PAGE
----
When I first started writing I didn’t have an academic background in English. I was not what one would consider "well read". I did what anyone in my position who wants to be a writer would do: I started writing. What I wrote looked correct to me at the time, but it lacked a lot of fundamental components.
I joined a writing workshop in Phoenix, where I communed with other writers (some with editor credentials) weekly to read my writing and exchange constructive feedback. Since then, I’ve become exponentially more skilled at sentence construction. I only wish that as a beginning writer someone would have pulled me aside and given me a crash course on some of the basic concepts that we as writers encounter in almost every sentence we write.
This post will point out 5 rudimentary challenges in a simple way that I hope can benefit any new writer who comes upon it. Editors or grammar masters could write dissertations on the topics I’m going to cover, that is not my intention. The point of this blog is to give some very simple, clear guidance that will make you a better writer instantly (OH! I just used an unnecessary adverb... more on this later).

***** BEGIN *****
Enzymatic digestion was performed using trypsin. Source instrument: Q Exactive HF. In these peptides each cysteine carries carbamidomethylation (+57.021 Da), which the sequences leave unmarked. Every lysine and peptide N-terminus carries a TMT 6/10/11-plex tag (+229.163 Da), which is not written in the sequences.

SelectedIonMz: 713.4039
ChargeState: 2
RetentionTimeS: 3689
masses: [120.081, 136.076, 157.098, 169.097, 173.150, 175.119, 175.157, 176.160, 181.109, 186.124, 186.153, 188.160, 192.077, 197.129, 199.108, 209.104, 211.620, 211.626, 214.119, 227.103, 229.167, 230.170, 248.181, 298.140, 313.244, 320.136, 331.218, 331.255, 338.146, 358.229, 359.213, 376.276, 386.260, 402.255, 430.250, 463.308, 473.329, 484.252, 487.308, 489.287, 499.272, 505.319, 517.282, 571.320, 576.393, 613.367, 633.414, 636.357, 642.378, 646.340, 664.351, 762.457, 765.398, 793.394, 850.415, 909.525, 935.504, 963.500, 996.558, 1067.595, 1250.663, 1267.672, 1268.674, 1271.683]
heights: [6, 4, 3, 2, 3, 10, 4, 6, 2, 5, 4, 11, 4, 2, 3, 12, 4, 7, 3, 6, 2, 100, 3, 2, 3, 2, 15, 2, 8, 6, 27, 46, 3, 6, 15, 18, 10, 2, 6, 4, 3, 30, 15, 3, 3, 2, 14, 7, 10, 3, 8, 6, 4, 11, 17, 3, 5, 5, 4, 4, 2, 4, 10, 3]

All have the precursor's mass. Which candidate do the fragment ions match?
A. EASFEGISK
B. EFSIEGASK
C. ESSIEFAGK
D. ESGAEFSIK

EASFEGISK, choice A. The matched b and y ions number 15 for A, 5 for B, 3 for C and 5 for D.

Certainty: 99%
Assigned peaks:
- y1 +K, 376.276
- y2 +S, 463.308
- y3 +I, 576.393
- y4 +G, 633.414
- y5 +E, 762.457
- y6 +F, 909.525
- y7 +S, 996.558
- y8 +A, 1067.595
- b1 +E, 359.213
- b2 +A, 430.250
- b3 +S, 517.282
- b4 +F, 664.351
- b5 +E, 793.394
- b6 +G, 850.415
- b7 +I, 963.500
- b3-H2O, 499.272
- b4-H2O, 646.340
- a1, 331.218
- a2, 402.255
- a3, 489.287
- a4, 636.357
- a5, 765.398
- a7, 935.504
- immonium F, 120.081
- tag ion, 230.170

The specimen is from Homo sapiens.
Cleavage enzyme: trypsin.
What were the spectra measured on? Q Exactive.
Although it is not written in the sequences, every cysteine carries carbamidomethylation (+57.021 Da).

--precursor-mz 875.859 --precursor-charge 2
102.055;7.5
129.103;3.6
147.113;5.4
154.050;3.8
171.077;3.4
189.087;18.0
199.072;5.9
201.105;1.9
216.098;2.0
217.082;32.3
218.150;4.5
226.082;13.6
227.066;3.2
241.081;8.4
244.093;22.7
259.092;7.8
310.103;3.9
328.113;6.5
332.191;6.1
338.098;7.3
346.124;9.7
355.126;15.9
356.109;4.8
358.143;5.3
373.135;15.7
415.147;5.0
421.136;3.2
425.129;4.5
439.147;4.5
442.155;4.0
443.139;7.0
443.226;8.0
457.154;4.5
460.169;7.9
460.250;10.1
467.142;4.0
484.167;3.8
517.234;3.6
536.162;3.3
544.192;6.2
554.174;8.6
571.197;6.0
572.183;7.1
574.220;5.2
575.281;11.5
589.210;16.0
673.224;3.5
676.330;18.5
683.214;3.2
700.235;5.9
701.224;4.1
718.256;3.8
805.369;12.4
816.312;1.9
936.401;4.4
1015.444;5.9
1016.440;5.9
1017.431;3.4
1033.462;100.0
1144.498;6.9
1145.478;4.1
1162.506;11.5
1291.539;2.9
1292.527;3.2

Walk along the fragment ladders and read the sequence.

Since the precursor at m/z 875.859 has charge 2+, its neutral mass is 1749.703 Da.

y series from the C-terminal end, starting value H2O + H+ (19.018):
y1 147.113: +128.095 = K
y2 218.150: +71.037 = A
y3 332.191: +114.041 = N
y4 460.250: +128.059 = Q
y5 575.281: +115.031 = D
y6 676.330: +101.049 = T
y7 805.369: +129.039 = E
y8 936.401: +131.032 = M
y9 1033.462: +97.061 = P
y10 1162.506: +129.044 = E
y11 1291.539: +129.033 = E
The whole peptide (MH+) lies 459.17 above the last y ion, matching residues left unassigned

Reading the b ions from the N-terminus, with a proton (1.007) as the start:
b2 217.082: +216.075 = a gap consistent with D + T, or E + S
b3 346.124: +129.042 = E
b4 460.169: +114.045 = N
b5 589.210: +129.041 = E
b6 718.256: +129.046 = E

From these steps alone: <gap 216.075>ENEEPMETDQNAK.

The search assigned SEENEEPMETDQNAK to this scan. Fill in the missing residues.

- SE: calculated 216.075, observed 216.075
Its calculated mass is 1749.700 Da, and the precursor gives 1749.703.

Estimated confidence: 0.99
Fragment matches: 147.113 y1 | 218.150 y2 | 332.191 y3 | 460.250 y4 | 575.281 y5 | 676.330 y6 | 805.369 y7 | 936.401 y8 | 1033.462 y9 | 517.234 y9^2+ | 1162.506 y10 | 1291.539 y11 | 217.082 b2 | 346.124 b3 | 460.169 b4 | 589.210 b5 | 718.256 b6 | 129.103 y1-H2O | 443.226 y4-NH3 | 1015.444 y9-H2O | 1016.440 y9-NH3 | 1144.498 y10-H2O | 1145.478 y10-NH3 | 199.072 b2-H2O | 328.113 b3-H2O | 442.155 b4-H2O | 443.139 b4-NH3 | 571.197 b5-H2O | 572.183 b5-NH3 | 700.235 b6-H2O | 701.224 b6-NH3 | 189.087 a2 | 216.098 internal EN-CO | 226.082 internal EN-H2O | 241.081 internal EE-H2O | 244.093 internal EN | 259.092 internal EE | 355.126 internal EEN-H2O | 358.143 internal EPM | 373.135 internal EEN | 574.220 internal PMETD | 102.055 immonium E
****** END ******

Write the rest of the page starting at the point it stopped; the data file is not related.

Passive vs. Active voice
Avoiding passive phrasing will enhance your description of animated, moving things. Always try to avoid using helping verbs (is, was, to be) when describing an active thing.
Active: A red glow lit up the sky as the sun set into the clouds.
Passive: The sky was red because the sun beamed through clouds.
That being said, there is a place for passive phrasing. If something just is and it’s not moving or doing anything then don’t try to use flowery language to make it seem active.
Passive: The chair was in the middle of the office.
Active: The chair sat in the middle of the office.
Congratulations to me! I wrote a sentence without a helping verb! Have you ever seen a chair sit? Unless you’re writing a sequel to Beauty and the Beast, the chair is where it is. Don’t give it an action just to avoid helping verbs. They have their place if you know when to use them.
This is one that gets under my skin when I see it. Don’t tell us what something “seems” to be, tell us what it is! Unless, you’re emphasizing the fact that the character’s interpretation is relevant, nothing should seem to be anything.
Wrong: The red sky seemed like something out of a post-apocalyptic world.